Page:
Comparing Sintered Stone vs Quartz: The Differences, and the Verdict
Putting this debate to rest, once and for all.
It’s no secret that quartz is a hot favourite for kitchen countertops. And judging from your responses on our Telegram poll, it seems like you agree, too.
But if you’ve been following the interior design scene, you would’ve heard about sintered stone – a.k.a. the relatively new kid on the block that claims to be the bigger, better version of quartz. But what exactly sets them apart, and is it really better than quartz? We take a closer look.
A quartz countertop | Featured: NQZ 549 Absolute Marquina | Source: Bellus Group
Price is a pretty big consideration for homeowners, so it’s no surprise that many of them go for quartz. With prices that start from $100 per foot run, it’s a much more wallet-friendly option than sintered stone, which starts from $250 per foot run.
Sintered stone countertops can complement just about any interior style! | Featured: Gardenia Slabs – Tuscany Travertine LAP | Source: Bellus Group
You may have heard of the mohs hardness scale, which measures the scratch resistance of minerals on a scale of 1-10. And on this scale, both sintered stone and quartz rank pretty highly, with the former edging out the latter with an average score of 7-8 (compared to quartz’s 6-7).
However, this shouldn’t really be your main consideration between the two materials, as they’re both hard materials that can withstand chips, scratches, and corrosion with ease.
Verdict: Both sintered stone and quartz are durable, but for something extra hardy, sintered stone’s your best bet.
Sintered stone can be used for island countertops as well. | Featured: Gardenia Slabs - Marquina Black LAP. | Source: Bellus Group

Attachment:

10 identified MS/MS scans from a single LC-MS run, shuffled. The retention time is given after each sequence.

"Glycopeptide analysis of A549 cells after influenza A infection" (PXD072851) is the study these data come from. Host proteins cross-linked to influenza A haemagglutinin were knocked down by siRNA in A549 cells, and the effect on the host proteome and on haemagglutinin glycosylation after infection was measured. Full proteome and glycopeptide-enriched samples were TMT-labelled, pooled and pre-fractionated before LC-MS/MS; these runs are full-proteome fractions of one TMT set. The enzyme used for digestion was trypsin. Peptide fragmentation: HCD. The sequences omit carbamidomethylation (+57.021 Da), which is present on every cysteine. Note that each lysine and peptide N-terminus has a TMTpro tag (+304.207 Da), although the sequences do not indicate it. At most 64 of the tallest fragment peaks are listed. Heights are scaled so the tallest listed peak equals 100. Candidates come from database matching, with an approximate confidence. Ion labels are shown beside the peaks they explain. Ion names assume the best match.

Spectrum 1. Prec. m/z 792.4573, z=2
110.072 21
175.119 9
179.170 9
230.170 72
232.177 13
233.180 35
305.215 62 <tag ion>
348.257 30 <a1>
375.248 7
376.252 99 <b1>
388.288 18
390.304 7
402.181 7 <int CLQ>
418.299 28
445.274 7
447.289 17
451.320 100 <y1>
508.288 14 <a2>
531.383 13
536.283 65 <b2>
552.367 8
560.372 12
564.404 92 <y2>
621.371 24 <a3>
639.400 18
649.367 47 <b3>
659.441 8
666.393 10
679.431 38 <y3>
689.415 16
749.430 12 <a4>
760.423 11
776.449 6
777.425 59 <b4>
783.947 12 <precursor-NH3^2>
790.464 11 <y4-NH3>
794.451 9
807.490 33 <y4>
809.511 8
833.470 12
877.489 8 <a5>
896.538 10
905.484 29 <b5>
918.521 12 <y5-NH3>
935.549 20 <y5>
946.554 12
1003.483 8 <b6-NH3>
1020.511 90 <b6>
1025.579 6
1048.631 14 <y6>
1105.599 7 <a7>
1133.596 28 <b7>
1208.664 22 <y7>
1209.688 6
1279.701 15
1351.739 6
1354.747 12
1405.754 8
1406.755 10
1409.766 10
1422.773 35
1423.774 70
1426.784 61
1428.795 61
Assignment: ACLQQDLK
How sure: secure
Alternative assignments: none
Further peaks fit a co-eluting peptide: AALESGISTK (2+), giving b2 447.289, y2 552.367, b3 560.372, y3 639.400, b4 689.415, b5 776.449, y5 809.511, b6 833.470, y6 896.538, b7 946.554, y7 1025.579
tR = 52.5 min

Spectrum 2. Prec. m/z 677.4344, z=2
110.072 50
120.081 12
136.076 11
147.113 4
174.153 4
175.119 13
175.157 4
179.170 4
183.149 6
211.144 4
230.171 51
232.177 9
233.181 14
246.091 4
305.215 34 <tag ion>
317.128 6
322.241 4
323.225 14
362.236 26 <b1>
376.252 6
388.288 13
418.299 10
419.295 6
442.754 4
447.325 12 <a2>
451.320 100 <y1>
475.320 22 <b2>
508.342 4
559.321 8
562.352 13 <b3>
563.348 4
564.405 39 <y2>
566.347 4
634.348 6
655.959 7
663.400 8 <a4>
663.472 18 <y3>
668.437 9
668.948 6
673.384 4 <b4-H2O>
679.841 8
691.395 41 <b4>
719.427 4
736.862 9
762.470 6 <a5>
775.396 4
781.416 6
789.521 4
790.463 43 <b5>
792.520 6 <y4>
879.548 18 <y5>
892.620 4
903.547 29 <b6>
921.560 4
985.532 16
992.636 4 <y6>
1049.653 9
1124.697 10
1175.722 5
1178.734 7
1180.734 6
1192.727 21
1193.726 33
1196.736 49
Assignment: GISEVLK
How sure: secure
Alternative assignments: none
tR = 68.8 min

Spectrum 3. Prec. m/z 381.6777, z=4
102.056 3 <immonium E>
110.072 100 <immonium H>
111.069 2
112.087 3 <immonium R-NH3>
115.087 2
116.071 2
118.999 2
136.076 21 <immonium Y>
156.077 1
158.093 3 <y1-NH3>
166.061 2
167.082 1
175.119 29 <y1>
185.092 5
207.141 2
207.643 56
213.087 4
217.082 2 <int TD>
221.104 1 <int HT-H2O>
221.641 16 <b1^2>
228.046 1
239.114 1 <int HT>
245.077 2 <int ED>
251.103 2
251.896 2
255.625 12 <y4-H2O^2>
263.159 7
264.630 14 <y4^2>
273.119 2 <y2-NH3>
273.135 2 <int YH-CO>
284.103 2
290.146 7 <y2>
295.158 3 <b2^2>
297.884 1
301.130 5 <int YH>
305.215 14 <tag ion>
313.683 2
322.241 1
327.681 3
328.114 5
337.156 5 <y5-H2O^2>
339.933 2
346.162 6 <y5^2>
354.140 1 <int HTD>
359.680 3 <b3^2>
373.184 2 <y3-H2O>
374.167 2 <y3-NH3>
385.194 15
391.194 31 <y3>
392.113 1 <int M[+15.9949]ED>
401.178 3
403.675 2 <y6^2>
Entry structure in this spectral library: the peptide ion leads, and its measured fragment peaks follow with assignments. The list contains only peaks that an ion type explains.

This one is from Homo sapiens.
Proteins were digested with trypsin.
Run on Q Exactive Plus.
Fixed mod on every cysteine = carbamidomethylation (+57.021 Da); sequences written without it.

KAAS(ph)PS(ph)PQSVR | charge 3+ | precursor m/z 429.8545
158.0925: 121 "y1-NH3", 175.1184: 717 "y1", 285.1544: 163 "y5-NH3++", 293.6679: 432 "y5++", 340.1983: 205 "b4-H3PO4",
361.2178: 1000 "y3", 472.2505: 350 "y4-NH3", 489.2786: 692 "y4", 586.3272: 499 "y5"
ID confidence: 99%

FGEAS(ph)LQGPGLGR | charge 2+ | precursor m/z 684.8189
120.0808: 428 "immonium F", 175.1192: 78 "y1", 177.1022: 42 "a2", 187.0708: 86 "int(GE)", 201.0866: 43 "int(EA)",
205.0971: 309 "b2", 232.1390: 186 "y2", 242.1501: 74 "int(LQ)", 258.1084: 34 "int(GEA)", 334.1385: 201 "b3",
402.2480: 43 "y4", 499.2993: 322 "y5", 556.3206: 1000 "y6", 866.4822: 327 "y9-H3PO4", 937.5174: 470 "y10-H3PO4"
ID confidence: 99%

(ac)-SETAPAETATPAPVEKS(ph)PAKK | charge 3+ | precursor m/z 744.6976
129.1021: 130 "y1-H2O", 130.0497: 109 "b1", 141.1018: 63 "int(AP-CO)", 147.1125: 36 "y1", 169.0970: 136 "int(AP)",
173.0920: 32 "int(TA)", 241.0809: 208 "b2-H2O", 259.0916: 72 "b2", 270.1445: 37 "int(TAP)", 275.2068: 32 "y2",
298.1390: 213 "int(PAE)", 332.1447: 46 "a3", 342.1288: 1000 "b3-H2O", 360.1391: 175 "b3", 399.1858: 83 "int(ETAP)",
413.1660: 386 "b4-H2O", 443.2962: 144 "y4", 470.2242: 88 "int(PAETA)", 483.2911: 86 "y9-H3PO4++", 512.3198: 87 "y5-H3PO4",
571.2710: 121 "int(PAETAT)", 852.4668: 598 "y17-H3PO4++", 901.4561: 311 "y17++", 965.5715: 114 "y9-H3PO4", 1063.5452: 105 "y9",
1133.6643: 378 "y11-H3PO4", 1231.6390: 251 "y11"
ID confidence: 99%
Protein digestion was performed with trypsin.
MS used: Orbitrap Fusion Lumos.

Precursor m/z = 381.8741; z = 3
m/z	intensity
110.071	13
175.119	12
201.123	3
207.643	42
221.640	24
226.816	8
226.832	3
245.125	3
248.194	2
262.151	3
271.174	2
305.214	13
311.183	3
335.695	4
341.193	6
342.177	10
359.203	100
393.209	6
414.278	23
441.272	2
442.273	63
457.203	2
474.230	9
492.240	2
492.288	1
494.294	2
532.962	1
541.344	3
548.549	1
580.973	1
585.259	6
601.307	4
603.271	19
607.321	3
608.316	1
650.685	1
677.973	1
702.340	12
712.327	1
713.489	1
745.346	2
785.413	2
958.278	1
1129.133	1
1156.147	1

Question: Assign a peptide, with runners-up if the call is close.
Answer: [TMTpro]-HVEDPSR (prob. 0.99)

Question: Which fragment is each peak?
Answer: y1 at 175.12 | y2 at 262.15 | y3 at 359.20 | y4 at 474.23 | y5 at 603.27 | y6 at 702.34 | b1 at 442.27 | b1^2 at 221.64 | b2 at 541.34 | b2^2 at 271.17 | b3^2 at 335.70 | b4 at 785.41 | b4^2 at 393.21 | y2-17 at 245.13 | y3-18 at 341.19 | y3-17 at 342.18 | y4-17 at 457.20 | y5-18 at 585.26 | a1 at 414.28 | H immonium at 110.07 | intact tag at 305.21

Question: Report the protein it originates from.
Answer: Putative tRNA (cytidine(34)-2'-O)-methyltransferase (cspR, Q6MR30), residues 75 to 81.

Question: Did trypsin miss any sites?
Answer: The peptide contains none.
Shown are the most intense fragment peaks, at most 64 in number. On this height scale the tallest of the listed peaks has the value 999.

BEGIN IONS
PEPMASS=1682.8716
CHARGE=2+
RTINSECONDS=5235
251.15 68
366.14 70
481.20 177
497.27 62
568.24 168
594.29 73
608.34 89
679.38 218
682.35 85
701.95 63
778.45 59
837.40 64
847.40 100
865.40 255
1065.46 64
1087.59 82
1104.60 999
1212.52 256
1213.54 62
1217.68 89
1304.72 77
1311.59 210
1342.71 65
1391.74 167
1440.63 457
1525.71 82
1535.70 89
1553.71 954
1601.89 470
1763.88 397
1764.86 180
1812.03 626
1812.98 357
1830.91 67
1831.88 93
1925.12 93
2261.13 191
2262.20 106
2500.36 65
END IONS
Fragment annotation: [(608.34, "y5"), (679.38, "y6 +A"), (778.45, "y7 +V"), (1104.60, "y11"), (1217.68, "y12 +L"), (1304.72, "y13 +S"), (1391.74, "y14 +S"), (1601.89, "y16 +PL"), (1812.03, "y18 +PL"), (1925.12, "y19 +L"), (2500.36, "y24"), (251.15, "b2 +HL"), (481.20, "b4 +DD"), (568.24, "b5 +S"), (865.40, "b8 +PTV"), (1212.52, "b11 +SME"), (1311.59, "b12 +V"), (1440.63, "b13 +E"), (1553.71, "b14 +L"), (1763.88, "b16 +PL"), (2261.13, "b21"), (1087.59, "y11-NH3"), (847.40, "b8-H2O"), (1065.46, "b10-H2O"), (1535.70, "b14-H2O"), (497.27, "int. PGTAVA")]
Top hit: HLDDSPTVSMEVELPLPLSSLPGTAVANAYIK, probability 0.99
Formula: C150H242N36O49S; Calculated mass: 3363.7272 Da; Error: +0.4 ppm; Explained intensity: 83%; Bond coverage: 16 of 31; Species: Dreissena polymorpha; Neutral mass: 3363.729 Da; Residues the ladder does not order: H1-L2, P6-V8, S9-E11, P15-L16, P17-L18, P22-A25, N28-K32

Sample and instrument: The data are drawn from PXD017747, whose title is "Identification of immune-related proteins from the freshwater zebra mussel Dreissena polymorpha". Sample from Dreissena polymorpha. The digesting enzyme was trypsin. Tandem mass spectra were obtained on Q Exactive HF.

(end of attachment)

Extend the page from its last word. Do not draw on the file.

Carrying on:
To most people, quartz and sintered stone may bear a resemblance – but in reality, their individual compositions actually contribute to a difference in design.
Engineered quartz is, of course, made with natural quartz, combined with pigments and resin binders that bring everything together. Because of the sheer number of permutations available, you’ll have a larger variety of slab designs with a modern appearance.
Sintered stone tends to come in huge slabs, which means fewer unsightly joint lines | Featured: Gardenia Slabs – Antique Brown LAP | Source: Bellus Group
Conversely, sintered stone looks just like the real thing, as it’s made purely with natural minerals. Like the actual process within the Earth’s crust, these minerals are subjected to extreme heat and pressure – but thanks to technology, the results will come about much faster (a matter of hours instead of, well, thousands of years).
By mimicking this organic process, you’ll get slabs that look almost exactly like natural stone.
Verdict: It depends. Choose quartz if you like having a variety of design options, or sintered stone if you prefer a natural, organic look.
Sintered stone can even be used in moisture-rich areas like the bathroom | Featured: Gardenia Slabs – Factory Iron NAT | Source: Bellus Group
You’d normally associate quartz and sintered stone with kitchens, but fun fact: they can be used in the bathroom, too! As they’re both resistant to moisture, they make perfect choices for bathroom fixtures like sinks, vanities, and shower pans.